Bakhtawar is a newly released Pakistani drama that tries to do things differently
akhtawar premiered on July 17 with Yumna Zaidi in the title role. She nailed her performance in the double roles of a man and woman. Her character is subjected to double the societal abuse but refuses to let toxic masculinity and misogyny get the better of her.
The drama is about her journey as a young girl who goes through the trauma of watching her older sister thrown under the bus in the name of marriage. She decides to go around as a man in order to protect herself. Her father sells his first daughter to pay off his gambling debts. That Bakhtawar has to transform into a goon to protect herself from unwanted stares and catcalls is a comment on the kind of society she lives in; a dystopia.
The bar is set ridiculously high to strip the characters of their humanity, morals and equality. The opening dialogue provides an insight into Bakhtawar’s estrangement with her parents. She finds solace in her sister’s company. There is little to bridge the gulf between the daughters and their parents. The first episode features a plethora of casual objectification, misogyny and sexism that prevail in the environment Bakhtawar has to survive in. Left with only the fight-or-flight mode, Bakhtawar tries to leave her cage behind.
The cinematography and direction are generally worthy of applause for their depiction of rural Pakistan. However, the opening scenes needed a bit of a positive background to pave the way for the conflict to arise and really hit the mark. The suggestion that all men in rural areas are brainwashed and all women are helpless is an obstacle to unveiling the true intentions of the gambling father. The storytelling is a bit too quick, jumping straight to the conflict and not allowing character development. The one-dimensional dynamic thus presented to the audience may be a setback.
That Bakhtawar has to transform into a goon to protect herself from unwanted stares and catcalls is a comment on the kind of society she lives in; a dystopia.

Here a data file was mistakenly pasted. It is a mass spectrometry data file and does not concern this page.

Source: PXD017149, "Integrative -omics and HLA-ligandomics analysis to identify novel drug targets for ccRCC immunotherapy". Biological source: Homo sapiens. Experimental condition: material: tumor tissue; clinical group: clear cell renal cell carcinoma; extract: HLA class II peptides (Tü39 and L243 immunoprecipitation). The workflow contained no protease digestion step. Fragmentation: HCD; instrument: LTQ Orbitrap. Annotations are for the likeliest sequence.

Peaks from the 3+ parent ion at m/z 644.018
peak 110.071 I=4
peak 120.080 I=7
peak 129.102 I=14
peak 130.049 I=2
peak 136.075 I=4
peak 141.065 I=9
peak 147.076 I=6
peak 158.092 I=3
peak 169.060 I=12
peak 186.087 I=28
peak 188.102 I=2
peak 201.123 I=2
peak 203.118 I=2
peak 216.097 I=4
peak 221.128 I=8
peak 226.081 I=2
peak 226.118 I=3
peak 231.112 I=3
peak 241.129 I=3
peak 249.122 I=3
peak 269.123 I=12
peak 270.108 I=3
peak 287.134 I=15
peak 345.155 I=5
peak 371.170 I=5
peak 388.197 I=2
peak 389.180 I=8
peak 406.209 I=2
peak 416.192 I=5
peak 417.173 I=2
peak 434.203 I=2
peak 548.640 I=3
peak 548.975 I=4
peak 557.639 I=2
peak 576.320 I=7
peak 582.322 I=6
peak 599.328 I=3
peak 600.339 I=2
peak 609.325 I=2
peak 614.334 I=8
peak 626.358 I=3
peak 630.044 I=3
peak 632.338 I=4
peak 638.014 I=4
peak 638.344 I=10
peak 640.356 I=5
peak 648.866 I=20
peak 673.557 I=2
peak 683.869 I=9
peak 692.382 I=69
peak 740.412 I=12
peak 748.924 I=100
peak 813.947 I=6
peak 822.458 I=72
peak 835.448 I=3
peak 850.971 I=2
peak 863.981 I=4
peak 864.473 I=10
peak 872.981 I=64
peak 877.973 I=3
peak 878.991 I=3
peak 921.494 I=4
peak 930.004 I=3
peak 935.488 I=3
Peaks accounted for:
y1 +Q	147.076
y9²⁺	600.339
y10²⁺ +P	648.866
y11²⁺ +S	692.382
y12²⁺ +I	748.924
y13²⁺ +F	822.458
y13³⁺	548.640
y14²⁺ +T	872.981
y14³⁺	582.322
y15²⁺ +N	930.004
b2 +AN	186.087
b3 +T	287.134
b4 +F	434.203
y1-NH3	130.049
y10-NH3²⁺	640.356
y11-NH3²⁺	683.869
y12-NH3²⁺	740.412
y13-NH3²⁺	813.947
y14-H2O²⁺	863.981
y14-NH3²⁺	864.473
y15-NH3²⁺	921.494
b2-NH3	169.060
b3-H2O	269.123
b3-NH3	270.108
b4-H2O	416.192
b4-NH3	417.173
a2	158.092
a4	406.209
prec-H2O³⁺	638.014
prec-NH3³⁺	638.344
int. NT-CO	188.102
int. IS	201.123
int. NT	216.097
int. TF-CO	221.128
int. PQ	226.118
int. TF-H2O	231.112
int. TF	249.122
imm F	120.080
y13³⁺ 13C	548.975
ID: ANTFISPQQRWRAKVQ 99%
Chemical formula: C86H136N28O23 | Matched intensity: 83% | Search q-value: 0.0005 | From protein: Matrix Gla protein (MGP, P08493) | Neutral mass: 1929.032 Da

Bakhtawar is ahead of its time and divorced from conventional standards. The show advocates equality and reflects upon peer pressure and gender discrimination faced by both men and women. It can still become a cult classic for women voicing their concerns against misogyny and trying to be immune to the backlash they receive.
The cast is star studded, the storyline is extraordinary and there are some stellar performances. Yumna is joined by Zaviyar Nauman Ejaz, Mizna Waqas, Saqib Sameer, Noreen Gulwani, Sunil Shankar, Shamoon Abbasi, Huma Nawab and Adnan Shah Tipu. The play has been directed by Shahid Shafaat,
who has previously bagged numerous accolades with projects like Bikhray Moti, Khuda Mera Bhi Hai, and Dil Moam Ka Diya, and written by Nadia Akhtar. It is a trademark Momina Duraid production.
Bakhtawar has the potential to garner international praise for its progressive ideas. For one thing, Zaidi in her Bakhtawar avatar, is never seen whining or complaining about her miserable life.
While most of the supporting actors do their job, Zaidi stands out. Her portrayal of a man and a woman in metropolitan Karachi captures the struggles lay men and women go through every single day.
Zaidi shows a knack for effortlessly nailing complex and complicated roles. Her ability to characterise Bakhtawar is amazing. She has been experimenting with diverse roles from composite to romantic. Her recent project Sinf-i-Ahan has been widely praised.
The show has a message for the flag bearers of a patriarchal society. It also offers to educate the willingly ignorant.
The author, an English literature student at Government College University, can be reached at firstname.lastname@example.org